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The COVID-19 pandemic has highlighted many of the disparities impacting communities of color.
Not only has COVID-19 led to a disproportionate number of deaths and severe illness among Latinos, but it has also contributed to financial struggles, homelessness, and students falling behind in school.
These disparities are linked with discrimination and impact Latinos throughout their lives, according to a Salud America! research review.
But despite the evidence, many Americans don’t see systemic racism as the cause of the inequity.
A survey by the RAND Corporation and Robert Wood Johnson Foundation (RWJF) found that only 42% of respondents think that systemic racism is one of the main reasons people of color face health inequities. The majority does not believe or feel neutral about systemic racism being the cause.
However, more than 70% of Latino and Black people surveyed felt that the pandemic could be a moment for positive change in society.
Let’s take a look at the findings from the survey and how they compare to evidence of systemic racism and the disproportionate effect on Latinos.
What the RAND and RWJF Survey Showed about Systemic Racism
With support from RWJF, the Rand Corporation surveyed over 4,000 people living in lower- and middle-income households with an oversample of Latino, Black, and Asian people. The survey aimed to discover “attitudes, views and values toward health, equity, civic engagement and systemic racism during COVID-19.”
The survey was conducted in two parts, first gathering data in October 2020 and then again in January 2021. The groups are conducting a third follow up survey to be released in spring 2021, followed by a final survey conducted in the summer of 2021.
The survey showed many key findings about opinions on equity during the pandemic.
The findings include:
- Less than half (42.2%) of respondents believe that systemic racism is one of the main reasons people of color have poorer health outcomes
- Latino and Black respondents are more likely (68.5%) to have more cautious views around taking health risks to move about freely compared to white respondents (53.4%)
- Latino and Black respondents are slightly more likely (72.5%) than white respondents (69.3%) to believe that the pandemic is a moment for positive change.
- Most non-white respondents (74.1%) believe the government should ensure health care as a fundamental right.
- About half of Latino respondents (53.6%) report little to no trust in government.
Authors of the survey found the results remarkable, expecting more people to link systemic racism and the pandemic.
“It really struck us that—despite the virus’s spread across the country to all types of communities—there’s not a consensus view on the effects of systemic racism. Respondents see the impact of low incomes and living in a rural community on a person’s health, but race isn’t viewed with the same gravity,” said Katherine Grace Carman, senior economist at RAND Corporation and the lead author of the report, according to a RAND press release.
Researchers support the calls to action for more government support in health care.
“We share the respondents’ demand for better access to health care and also advocate for policies that can help from an economic point of view, such as safe and affordable housing, access to healthy food, and access to jobs that pay a living wage,” said Brian Quinn, associate vice president of the Research-Evaluation-Learning unit at RWJF, according to a RAND press release.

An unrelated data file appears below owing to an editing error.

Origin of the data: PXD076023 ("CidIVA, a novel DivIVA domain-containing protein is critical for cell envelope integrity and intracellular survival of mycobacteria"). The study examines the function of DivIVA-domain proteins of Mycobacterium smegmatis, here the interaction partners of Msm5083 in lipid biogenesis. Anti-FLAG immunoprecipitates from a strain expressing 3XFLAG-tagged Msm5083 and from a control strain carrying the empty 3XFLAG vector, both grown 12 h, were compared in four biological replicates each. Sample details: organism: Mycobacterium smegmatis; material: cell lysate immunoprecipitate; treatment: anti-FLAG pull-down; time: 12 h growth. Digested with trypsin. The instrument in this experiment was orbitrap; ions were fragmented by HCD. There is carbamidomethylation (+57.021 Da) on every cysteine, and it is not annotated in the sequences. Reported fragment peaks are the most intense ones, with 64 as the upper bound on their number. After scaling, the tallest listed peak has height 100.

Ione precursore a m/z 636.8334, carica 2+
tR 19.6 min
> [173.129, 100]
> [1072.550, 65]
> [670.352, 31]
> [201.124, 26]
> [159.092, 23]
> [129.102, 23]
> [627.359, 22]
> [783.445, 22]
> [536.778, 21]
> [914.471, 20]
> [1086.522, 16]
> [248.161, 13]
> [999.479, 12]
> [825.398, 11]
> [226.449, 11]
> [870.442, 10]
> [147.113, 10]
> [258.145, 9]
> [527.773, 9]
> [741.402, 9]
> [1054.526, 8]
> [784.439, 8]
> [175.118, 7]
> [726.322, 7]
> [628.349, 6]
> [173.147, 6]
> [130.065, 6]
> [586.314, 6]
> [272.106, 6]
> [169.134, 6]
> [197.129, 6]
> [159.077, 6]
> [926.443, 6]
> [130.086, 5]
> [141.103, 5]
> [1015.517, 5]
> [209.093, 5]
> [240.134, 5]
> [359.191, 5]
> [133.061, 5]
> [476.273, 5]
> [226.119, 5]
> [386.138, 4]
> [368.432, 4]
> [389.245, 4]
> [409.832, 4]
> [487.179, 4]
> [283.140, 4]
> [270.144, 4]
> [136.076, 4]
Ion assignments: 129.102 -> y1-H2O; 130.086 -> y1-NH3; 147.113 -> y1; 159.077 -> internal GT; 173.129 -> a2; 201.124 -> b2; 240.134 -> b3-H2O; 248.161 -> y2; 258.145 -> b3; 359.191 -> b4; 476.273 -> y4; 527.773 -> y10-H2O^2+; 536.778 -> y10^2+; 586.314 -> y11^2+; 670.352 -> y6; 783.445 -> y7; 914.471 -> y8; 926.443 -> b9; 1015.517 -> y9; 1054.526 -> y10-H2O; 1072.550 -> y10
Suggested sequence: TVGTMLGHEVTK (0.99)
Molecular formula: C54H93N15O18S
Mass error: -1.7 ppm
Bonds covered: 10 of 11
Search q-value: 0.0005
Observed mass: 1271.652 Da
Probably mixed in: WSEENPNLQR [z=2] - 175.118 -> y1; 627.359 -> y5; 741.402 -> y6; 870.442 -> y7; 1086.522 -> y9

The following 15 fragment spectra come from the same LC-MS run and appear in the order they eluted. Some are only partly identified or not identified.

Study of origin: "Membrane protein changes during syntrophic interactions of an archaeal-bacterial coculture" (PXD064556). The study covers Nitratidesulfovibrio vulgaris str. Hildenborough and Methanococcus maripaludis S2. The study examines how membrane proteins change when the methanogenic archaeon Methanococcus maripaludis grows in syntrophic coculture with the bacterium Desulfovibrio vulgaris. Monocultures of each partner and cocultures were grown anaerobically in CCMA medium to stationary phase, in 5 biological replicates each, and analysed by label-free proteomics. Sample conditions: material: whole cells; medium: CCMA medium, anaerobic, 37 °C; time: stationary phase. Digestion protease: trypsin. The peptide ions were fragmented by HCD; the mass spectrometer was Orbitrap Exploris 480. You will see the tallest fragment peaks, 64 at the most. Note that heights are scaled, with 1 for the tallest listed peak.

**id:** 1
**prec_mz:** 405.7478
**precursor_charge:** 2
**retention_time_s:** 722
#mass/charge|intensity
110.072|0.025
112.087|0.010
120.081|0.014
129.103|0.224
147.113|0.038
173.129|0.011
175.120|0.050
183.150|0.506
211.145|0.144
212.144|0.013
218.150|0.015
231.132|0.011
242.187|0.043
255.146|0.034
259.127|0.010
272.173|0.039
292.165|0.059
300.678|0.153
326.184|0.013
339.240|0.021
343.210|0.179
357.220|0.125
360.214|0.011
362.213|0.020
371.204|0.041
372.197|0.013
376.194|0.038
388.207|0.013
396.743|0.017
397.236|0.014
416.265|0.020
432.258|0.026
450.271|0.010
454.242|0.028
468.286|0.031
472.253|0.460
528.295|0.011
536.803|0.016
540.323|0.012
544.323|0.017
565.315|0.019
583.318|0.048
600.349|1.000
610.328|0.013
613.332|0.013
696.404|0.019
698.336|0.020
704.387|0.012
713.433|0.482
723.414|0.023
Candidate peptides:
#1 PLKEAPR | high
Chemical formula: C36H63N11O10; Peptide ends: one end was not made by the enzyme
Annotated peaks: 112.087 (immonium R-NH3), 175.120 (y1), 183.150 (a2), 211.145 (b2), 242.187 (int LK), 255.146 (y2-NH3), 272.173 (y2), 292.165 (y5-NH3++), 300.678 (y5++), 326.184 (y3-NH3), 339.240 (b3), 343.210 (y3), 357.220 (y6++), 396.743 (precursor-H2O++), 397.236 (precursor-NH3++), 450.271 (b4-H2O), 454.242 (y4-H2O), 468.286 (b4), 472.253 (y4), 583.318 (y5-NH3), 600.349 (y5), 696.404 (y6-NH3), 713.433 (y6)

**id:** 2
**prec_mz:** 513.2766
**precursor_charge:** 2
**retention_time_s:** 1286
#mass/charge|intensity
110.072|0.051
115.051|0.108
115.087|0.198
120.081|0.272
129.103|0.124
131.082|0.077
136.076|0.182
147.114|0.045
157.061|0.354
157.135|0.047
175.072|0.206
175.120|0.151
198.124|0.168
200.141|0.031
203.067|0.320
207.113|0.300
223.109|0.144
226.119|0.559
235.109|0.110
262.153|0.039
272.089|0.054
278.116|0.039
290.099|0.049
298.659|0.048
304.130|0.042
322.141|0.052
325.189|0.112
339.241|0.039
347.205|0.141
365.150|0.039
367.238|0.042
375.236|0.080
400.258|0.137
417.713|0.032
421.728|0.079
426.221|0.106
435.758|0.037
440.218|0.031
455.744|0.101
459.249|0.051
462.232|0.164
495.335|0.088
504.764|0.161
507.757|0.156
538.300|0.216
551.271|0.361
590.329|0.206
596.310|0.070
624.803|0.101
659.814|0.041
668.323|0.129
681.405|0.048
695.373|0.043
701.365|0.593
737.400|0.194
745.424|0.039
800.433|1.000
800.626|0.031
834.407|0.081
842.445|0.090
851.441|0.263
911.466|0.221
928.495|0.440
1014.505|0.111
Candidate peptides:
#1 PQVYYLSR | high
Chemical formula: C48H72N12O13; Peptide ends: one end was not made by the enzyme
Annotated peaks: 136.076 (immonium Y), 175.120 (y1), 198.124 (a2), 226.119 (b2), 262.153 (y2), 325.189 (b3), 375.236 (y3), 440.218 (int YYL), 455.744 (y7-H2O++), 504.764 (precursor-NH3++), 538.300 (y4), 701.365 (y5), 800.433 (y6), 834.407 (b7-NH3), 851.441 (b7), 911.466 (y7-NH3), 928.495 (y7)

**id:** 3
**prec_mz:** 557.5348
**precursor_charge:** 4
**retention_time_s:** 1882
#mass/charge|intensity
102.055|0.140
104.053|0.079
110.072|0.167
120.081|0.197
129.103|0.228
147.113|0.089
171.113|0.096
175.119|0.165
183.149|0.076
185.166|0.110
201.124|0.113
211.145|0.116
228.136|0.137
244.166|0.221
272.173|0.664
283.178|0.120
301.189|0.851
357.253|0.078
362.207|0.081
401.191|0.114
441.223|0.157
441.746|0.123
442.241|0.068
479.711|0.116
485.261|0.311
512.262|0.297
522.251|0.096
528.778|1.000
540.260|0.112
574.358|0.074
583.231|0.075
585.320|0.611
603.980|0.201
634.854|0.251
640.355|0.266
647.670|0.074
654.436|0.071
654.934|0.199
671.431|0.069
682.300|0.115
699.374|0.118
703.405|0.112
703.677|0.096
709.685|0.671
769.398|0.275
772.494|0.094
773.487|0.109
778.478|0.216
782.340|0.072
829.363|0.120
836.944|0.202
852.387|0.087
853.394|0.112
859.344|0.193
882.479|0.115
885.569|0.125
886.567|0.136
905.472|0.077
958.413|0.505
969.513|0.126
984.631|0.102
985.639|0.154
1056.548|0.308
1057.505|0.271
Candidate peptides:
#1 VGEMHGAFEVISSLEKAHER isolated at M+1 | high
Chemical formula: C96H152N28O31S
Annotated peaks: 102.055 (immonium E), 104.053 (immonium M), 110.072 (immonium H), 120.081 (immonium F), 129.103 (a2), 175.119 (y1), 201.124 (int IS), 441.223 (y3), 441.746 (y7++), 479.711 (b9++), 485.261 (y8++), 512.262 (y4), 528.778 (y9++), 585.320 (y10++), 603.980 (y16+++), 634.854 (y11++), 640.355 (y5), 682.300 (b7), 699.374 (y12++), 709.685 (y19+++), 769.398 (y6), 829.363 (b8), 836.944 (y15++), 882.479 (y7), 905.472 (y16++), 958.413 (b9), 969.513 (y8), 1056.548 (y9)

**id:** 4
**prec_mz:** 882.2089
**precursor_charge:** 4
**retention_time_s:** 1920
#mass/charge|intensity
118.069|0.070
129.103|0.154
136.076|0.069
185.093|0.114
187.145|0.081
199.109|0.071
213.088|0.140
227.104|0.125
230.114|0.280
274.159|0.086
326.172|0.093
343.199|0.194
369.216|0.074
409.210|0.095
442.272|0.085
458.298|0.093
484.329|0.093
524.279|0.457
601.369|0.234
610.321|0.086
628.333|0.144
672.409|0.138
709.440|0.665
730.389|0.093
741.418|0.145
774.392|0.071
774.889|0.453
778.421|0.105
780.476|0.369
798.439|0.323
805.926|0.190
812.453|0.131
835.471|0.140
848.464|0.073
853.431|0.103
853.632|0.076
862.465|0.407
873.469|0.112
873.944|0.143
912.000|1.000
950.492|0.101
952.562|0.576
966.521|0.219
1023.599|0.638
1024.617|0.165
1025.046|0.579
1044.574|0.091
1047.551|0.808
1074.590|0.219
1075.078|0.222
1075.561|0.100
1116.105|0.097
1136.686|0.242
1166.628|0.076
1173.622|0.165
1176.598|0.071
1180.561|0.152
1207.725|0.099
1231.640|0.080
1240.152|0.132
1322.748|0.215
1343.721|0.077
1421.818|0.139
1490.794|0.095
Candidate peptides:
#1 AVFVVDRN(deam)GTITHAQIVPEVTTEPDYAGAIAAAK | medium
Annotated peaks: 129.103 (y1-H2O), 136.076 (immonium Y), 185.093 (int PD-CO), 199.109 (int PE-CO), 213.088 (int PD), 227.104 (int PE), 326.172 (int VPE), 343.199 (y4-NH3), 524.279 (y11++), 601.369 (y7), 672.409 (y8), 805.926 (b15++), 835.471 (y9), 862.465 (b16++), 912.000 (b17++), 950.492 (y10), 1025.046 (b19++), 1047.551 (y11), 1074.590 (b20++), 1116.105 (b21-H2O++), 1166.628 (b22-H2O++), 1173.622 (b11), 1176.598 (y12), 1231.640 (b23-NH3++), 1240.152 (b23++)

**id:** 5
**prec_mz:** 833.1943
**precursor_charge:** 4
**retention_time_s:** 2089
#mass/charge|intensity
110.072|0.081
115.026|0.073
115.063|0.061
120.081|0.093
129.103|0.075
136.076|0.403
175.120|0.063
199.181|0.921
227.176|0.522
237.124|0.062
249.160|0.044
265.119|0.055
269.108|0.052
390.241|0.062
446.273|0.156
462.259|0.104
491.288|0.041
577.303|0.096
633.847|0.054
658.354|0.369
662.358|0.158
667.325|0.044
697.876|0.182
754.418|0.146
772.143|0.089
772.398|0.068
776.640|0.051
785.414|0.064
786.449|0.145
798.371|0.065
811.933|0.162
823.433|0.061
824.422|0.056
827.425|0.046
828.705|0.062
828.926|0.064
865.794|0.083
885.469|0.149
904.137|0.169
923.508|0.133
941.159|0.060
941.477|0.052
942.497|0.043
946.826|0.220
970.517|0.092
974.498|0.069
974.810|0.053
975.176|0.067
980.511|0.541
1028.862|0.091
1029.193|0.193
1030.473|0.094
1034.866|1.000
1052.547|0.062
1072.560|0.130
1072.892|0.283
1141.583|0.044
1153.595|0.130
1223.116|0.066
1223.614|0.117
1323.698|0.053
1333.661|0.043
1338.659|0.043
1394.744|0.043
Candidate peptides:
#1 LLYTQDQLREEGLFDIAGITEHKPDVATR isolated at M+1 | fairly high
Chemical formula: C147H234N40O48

This research gives insight into how vulnerable communities can be assisted, according to Quinn.
“Research like this is so important because we need to hear firsthand from the people and places most impacted so we can advance policy solutions that increase opportunities for everyone to live the healthiest life possible,” Quinn said.
How Does Systemic Racism and Discrimination Affect Latinos?
Even before the pandemic, systemic racism and discrimination have hurt Latinos and other people of color.
“Racial/ethnic discrimination impacts educational attainment, which, in turn, impacts future educational, health, social, and career opportunities for Latinos and other people of color,” according to a Salud America! research review.
In turn, lower educational attainment has resounding effects on Latinos, such as:
- Higher risk of institutionalization
- Poorer physical and mental health
- Higher risk of dependence on social services
- Reduced lifetime earning/economic potential
These inequities will not go away by themselves. Education and equitable policies are the key, researchers say.
“Our leaders need to understand that we have a lot more work to do to educate people about the root causes of inequities and then enact policies to ensure better health for all,” Carman said, according to the RAND press release.
How Can I Help Address Systemic Racism?
Leaders should take the opportunity of the COVID-19 pandemic to enact equitable change, as most Latinos hope will occur.
If you want to advocate for change on an individual level, we encourage you to share our Health Equity Report Card.
Download a customized Salud America! Health Equity Report Card to see how many of your neighbors face inequities in food access, education, income, health care, and much more.
Email your Health Equity Report Card to community leaders, share it on social media, and use it to make the case to give resources where help is needed most.